# Machine Learning basics: Part2

In my last article Machine learning basics part-1, we saw some basics and related to ML. Please Check it out, before moving on to this article. We were discussing algorithms in Supervised learning. We will move on with some more algorithms

**Random Forest:**This approach first takes a random sample of data with replacement and identify a key set of features to grow each decision tree. Instead of training with all of the training examples, we use only a random subset.

Random forests have a low bias (just like individual decision trees), and by adding more trees, we reduce variance, and thus overfitting. Here we use ensemble methods. The main principle behind ensemble methods is to become strong learner by combining several week learners.

There are two techniques:

1. Bagging

2.Boosting

Bagging is used where our goal is to reduce the variance of a decision tree. we take the sample with replacement.we end up with an ensemble of different models.Average of all the predictions from several decision trees will be robust and give much performance than a single decision tree

Salient Features of bagging :

- Each model is built independently
- Unweighted voting
- Bagging improves the over-fitting problem compared to a single model

** Random Forest** is an extension over bagging. It takes one extra step where in addition to taking the random subset of data, it also takes the random selection of features rather than using all features to grow trees. When you have many random trees. It’s called Random Forest

Boostingis another ensemble technique to create a collection of predictors. In this technique, learners are learned sequentially with early learners fitting simple models to the data and then analyzing data for errors. In other words, we fit consecutive trees (random sample) and at every step, the goal is to solve for net error from the prior tree.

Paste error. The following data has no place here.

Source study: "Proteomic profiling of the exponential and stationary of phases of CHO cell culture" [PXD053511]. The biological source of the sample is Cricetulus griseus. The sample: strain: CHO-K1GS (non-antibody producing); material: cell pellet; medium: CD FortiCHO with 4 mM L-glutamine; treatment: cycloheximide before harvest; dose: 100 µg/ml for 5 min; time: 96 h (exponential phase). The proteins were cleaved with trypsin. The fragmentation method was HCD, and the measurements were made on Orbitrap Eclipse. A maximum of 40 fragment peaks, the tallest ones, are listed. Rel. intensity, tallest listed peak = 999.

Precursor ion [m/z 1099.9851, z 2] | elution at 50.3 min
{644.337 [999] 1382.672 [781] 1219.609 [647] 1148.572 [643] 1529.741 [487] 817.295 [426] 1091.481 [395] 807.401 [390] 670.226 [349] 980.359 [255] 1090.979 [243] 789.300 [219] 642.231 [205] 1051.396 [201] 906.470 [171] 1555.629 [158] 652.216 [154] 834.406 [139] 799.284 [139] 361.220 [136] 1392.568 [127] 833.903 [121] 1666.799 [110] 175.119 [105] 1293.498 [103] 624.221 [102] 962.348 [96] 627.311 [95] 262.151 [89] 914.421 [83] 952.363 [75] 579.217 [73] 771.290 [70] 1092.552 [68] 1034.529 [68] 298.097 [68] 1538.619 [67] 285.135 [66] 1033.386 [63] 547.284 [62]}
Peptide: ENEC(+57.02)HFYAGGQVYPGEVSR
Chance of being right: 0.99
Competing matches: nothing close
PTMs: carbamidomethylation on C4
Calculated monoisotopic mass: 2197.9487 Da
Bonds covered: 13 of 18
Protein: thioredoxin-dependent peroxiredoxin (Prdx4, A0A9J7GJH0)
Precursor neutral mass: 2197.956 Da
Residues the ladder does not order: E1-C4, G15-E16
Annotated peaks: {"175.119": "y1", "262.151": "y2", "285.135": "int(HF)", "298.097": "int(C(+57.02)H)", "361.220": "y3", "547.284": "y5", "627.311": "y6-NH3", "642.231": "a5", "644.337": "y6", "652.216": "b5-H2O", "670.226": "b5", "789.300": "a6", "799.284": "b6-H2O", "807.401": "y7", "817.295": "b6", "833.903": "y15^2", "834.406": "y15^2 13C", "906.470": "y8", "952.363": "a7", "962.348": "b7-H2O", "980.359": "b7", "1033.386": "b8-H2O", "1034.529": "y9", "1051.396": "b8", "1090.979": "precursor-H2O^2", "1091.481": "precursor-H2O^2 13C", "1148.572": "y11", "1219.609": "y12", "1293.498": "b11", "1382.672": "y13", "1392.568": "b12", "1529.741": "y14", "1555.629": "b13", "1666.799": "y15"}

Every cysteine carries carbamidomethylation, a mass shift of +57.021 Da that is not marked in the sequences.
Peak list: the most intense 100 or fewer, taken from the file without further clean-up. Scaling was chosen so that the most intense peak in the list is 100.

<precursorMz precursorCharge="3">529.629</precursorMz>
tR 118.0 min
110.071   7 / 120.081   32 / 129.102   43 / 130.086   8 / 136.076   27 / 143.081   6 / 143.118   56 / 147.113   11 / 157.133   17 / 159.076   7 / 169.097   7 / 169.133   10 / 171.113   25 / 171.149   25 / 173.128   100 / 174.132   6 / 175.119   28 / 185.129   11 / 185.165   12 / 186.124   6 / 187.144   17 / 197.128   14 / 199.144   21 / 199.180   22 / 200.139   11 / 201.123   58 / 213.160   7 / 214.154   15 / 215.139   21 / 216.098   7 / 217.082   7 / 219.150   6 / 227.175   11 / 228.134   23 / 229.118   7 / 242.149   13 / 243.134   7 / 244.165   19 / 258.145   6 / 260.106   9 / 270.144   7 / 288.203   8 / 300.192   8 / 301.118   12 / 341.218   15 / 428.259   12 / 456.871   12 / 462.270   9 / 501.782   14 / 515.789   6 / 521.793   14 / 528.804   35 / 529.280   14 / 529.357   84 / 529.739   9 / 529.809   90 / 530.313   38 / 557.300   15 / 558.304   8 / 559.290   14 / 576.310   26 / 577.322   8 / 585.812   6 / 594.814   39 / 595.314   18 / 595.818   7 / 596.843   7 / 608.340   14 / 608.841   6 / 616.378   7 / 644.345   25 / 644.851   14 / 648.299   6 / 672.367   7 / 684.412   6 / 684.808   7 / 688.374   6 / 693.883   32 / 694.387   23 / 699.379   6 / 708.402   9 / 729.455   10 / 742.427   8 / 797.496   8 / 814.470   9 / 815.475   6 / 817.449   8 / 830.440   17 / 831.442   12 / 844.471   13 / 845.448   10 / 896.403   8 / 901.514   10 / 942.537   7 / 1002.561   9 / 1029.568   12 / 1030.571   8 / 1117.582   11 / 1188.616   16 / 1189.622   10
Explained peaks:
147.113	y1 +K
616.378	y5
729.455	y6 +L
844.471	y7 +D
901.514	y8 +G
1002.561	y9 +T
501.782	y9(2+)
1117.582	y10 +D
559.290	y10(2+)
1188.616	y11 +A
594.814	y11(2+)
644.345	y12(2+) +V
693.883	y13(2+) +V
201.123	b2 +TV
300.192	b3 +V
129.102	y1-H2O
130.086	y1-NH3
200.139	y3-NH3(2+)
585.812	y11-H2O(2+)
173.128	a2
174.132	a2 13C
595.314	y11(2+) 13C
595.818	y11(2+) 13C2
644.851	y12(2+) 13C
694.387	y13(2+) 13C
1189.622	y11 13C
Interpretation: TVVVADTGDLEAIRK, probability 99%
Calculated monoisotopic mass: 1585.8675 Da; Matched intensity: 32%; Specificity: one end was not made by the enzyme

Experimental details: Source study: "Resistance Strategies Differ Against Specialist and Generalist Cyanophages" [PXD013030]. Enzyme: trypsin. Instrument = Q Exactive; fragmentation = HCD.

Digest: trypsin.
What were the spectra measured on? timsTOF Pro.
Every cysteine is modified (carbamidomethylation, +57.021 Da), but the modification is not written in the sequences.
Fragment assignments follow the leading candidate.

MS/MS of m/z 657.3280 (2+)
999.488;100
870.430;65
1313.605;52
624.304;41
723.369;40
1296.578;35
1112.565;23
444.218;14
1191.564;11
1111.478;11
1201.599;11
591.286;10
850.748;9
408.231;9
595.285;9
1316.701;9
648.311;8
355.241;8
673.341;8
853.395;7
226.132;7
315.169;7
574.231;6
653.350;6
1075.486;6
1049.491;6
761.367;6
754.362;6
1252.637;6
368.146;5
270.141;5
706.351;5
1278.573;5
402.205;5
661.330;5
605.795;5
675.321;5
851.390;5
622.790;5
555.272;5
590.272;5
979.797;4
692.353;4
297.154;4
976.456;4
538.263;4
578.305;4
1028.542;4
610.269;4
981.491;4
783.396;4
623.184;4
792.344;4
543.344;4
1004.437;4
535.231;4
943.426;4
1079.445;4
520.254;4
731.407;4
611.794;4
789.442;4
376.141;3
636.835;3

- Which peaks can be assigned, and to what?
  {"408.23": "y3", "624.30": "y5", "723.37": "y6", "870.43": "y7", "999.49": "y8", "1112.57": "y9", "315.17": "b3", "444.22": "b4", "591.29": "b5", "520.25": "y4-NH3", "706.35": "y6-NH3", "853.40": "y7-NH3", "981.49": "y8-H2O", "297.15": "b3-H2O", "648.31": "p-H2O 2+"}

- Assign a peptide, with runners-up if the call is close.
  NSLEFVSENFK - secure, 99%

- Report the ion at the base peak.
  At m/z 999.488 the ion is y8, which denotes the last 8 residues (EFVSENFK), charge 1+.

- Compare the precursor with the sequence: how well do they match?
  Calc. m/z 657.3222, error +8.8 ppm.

Salient Features of Boosting :

- To boost single trees into strong learning algorithms
- Adaptively change the distribution of training data
- Random sampling with replacement with weighted data
- The Weighted average of the estimates
- Boosting improves bias compared to the single model
- AdaBoost, GradientBoost to determine the weight to choose in the next training stage/classification

**Supervised Learning :**(Categorical)

**Support Vector Machine(SVM) :**

“A Support Vector Machine (SVM) is a discriminative classifier formally defined by a separating hyperplane. In other words, given labelled training data (supervised learning), the algorithm outputs an optimal hyperplane which categorizes new examples. In two dimensional space this hyperplane is a line dividing a plane into two parts where in each class lay in either side.”

Minimize X 1 T X 1 such that W T X 1 +b = 1. The Lagrangian equation is formulated as follows:

The minimum distance is given by:

Making a bit complex:

In this case, We can’t draw any linear optimal hyperplane that separates two examples. So we should go with non-linear transformations called kernels. If we draw a circular boundary it clearly separates two given examples.

**Advantages of SVMs:**

- High accuracy, nice theoretical guarantees regarding overfitting
- Especially popular in text classification problems where very high-dimensional spaces are the norm.

**K-Nearest Neighbours(KNN) : ** KNN algorithm is one of the simplest classification algorithms and it is one of the most used learning algorithms. For a new data point, it will look at the k closest neighbours of this point and assign the label that is the most frequent